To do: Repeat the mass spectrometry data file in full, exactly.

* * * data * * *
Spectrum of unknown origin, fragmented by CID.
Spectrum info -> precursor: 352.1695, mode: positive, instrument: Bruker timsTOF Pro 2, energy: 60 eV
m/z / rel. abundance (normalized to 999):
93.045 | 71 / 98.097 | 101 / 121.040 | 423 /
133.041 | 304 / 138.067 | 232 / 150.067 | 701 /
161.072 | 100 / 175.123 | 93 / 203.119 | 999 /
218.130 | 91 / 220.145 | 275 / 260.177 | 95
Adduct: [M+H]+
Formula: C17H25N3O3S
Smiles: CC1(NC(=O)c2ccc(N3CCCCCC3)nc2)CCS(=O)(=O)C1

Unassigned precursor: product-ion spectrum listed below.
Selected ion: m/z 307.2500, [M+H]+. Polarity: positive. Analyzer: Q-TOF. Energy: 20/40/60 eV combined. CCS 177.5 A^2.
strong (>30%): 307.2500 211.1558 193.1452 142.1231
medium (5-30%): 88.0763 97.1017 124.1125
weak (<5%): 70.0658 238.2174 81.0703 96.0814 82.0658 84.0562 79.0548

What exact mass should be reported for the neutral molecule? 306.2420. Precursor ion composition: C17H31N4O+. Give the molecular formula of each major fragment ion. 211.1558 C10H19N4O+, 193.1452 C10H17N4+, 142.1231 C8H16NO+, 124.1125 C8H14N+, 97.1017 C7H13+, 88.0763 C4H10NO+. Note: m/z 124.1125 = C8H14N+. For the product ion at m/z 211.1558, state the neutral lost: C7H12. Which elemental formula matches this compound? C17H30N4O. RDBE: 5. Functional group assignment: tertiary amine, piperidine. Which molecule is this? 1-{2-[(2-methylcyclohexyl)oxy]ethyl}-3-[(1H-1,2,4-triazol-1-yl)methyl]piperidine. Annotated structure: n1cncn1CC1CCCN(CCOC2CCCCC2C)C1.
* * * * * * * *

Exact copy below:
Spectrum of unknown origin, fragmented by CID.
Spectrum info -> precursor: 352.1695, mode: positive, instrument: Bruker timsTOF Pro 2, energy: 60 eV
m/z / rel. abundance (normalized to 999):
93.045 | 71 / 98.097 | 101 / 121.040 | 423 /
133.041 | 304 / 138.067 | 232 / 150.067 | 701 /
161.072 | 100 / 175.123 | 93 / 203.119 | 999 /
218.130 | 91 / 220.145 | 275 / 260.177 | 95
Adduct: [M+H]+
Formula: C17H25N3O3S
Smiles: CC1(NC(=O)c2ccc(N3CCCCCC3)nc2)CCS(=O)(=O)C1

Unassigned precursor: product-ion spectrum listed below.
Selected ion: m/z 307.2500, [M+H]+. Polarity: positive. Analyzer: Q-TOF. Energy: 20/40/60 eV combined. CCS 177.5 A^2.
strong (>30%): 307.2500 211.1558 193.1452 142.1231
medium (5-30%): 88.0763 97.1017 124.1125
weak (<5%): 70.0658 238.2174 81.0703 96.0814 82.0658 84.0562 79.0548

What exact mass should be reported for the neutral molecule? 306.2420. Precursor ion composition: C17H31N4O+. Give the molecular formula of each major fragment ion. 211.1558 C10H19N4O+, 193.1452 C10H17N4+, 142.1231 C8H16NO+, 124.1125 C8H14N+, 97.1017 C7H13+, 88.0763 C4H10NO+. Note: m/z 124.1125 = C8H14N+. For the product ion at m/z 211.1558, state the neutral lost: C7H12. Which elemental formula matches this compound? C17H30N4O. RDBE: 5. Functional group assignment: tertiary amine, piperidine. Which molecule is this? 1-{2-[(2-methylcyclohexyl)oxy]ethyl}-3-[(1H-1,2,4-triazol-1-yl)methyl]piperidine. Annotated structure: n1cncn1CC1CCCN(CCOC2CCCCC2C)C1.